Thus fans will not only have the opportunity to interact with the story, but actually be a part of it. The platform will power the in-story beta test of the fictional Domino “life-revealing” application, allowing fans to create their own characters and interact directly with the storyline, offering a completely new interactive experience.
We’ll see how the LBD fans take to this new concept, but given the level of their engagement with story and characters, it seems very likely that they’ll jump on the chance to perform. Which means there may be lots more “location”-style video uploaded, in addition to the “vlog” style of LBD.
Does Sanditon being an unfinished novel enter into this at all? Will fan participation drive how the narrative itself ultimately plays out, or is that already close-ended?
As Margaret Dunlap, co-showrunner of Welcome to Sanditon has said, “People were constantly asking us about The Lizzie Bennet Diaries: ‘How did interaction with fans affect the story?’ And the truth is that when you’re working from an amazing and well-loved story like Pride and Prejudice, there’s only so far you can stray from the original before you aren’t telling a version of Austen’s novel anymore. Using Sanditon—where literally no one knows what Austen’s ending was going to be—as the basis for our next project seemed like the perfect way both for us to do something new, and to be able to invite the fans to help create the town alongside us.”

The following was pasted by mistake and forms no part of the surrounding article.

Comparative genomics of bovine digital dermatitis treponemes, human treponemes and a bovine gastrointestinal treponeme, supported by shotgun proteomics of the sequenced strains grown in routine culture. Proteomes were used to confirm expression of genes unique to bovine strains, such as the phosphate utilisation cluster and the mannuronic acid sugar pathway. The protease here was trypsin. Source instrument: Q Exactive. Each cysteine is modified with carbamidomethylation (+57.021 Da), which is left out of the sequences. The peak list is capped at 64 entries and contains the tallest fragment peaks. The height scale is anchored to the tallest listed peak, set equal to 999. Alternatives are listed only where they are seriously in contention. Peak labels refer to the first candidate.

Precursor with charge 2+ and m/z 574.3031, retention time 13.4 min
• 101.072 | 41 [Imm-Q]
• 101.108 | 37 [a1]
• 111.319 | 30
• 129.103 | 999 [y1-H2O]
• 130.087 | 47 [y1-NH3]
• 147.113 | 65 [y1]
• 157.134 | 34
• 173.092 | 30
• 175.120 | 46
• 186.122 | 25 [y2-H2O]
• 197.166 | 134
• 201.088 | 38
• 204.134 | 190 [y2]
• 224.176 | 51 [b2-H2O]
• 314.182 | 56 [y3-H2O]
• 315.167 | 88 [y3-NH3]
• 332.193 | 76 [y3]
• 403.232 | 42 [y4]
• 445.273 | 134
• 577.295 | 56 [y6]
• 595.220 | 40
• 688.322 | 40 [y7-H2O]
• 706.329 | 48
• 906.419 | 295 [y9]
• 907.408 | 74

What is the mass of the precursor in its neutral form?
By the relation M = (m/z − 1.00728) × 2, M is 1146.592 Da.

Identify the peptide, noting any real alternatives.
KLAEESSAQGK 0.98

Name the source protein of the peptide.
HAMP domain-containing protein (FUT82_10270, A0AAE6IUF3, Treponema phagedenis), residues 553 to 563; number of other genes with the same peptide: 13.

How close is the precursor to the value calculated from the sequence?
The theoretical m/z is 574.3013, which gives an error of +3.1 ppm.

The show creators refer to Sanditon as a “bridge” series–they raised nearly $500,000 from fans on KickStarter to support a DVD boxed set of LBD, and to launch a new series in the fall, based upon an as-yet unannounced property. Sanditon will bridge the two full-scale productions this summer, and will by design include fewer fully produced video segments. The story will more fully unfold as the fans create characters and co-create the story.
Does it make sense to think about educators working with students to create their own low-budget series shot in everyday settings like LBD that are based on other works of canon lit in the public domain? Will Theatrics be a viable resource for media and edtech specialists in this respect?
While I was at AFI we created a curriculum under the banner of “Screen Education” through which teachers helped their students use the vocabulary and techniques of digital filmmaking to explore all sorts of subject matter. We saw filmmaking as a literacy issue, a means to an end, e.g., harnessing kids’ interest in filmmaking and storytelling as a way to explore subject matter. Teachers who were comfortable managing this sort of constructivist learning process achieved amazing results.
With the Theatrics platform, the entire classroom assignment can be structured within a contained and controllable story container. Teachers can give assignments on an ongoing basis through the Call to Action feature. Students can create videos in response, can comment and vote on each others’ work, and can share it across the open Internet (or not, it’s the teacher’s choice).
Please check back tomorrow, when we will get into more specific possibilities involving Theatrics and curriculum… Thanks!